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Understanding Your Hemp and Cannabis COAs: How to Interpret Your Certificate of Analysis

ByTrichome Team

December 21, 2020

Reading Time: 6 minutes

At Trichome Analytical, we offer pre-harvest compliance testing for licensed hemp cultivators alongside a suite of R&D and analytical services for hemp products from across the country. We are also capable of providing comprehensive testing services for high-THC cannabis products for licensed operators in our home state of New Jersey when regulations are in place for our lab to participate in the state’s medical and / or adult-use program. 

A key part of our engagement with cultivators, processors or retailers is providing a comprehensive, easy-to-understand Certificate of Analysis (COA) once we’ve finalized testing results. 

These COAs are vital tools in understanding your products, and they also serve a key regulatory compliance purpose for hemp cultivators: As part of the U.S. Department of Agriculture (USDA) Interim Final Rule regulating hemp, crops cultivated under a USDA program or approved state program must be verified by a third-party lab to contain less than 0.3% total THC by dry weight within a measure of uncertainty (MU). This information is then communicated to regulatory agencies and the cultivator via a COA.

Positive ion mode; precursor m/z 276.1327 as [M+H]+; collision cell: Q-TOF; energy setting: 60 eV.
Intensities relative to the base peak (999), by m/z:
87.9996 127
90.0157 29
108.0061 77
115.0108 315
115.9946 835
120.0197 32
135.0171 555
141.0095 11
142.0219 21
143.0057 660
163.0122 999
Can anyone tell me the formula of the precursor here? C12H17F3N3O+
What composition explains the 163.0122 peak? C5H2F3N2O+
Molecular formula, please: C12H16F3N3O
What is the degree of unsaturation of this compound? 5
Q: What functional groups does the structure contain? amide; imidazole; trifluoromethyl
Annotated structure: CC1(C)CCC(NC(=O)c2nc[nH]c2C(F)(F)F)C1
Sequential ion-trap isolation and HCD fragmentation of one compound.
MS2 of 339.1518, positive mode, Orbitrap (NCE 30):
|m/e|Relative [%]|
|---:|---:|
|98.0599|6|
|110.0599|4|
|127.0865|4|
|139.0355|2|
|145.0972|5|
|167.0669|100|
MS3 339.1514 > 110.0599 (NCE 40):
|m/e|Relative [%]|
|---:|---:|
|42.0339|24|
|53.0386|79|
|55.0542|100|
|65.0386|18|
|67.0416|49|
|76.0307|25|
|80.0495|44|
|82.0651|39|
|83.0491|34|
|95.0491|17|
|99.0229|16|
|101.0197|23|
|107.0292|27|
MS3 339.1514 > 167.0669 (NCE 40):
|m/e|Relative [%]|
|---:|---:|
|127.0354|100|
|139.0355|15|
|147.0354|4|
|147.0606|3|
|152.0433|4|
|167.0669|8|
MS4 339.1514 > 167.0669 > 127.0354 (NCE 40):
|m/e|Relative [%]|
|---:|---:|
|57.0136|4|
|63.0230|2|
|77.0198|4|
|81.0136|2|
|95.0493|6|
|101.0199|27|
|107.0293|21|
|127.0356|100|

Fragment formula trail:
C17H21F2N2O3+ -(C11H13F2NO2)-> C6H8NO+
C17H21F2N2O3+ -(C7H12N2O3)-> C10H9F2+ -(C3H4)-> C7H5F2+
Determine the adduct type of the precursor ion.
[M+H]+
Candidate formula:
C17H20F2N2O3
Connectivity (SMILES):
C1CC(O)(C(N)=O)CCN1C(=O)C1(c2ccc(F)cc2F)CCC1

COAs can also provide you with detailed information regarding any microbial contamination, pesticide presence, terpene content, cannabinoid potency, mycotoxin analysis, heavy metals, residual solvents and foreign materials.

Components of Your COA

Each page of your COA is split into 3 sections. The header of the page includes all of your information, the sample information including name and lot number, and the laboratory processing information regarding your sample. The body of the COA houses the analytical results for the tests requested, and is what we will dive into. The footer of the COA includes the laboratory approval of the analyses, the licenses the laboratory holds, and footnotes that may include definitions, equations, and disclaimers.

The body of your COA will include the results of any test you requested. Cannabinoid potency is the first to be listed on the certificate with clearly marked percentages of potency for each of 15 cannabinoids (CBDVA, CBDV, CBDA, CBGA, CBG, CBD, THCV, THCVA, CBN, Δ9THC, Δ8THC, CBL, CBC, THCA and CBCA). Total THC, CBG, and CBD is calculated using the known mass conversion factors of the acidic cannabinoids upon decarboxylation into their active forms.

You’ll find clear and detailed information for each additional test you requested below the cannabinoid potency section. For contaminant panels (metals, pesticides, etc.), you may also see a pass/fail results alongside the measured value.

Results are specified under each analysis’s title:

  1. Cannabinoids
  2. Heavy metals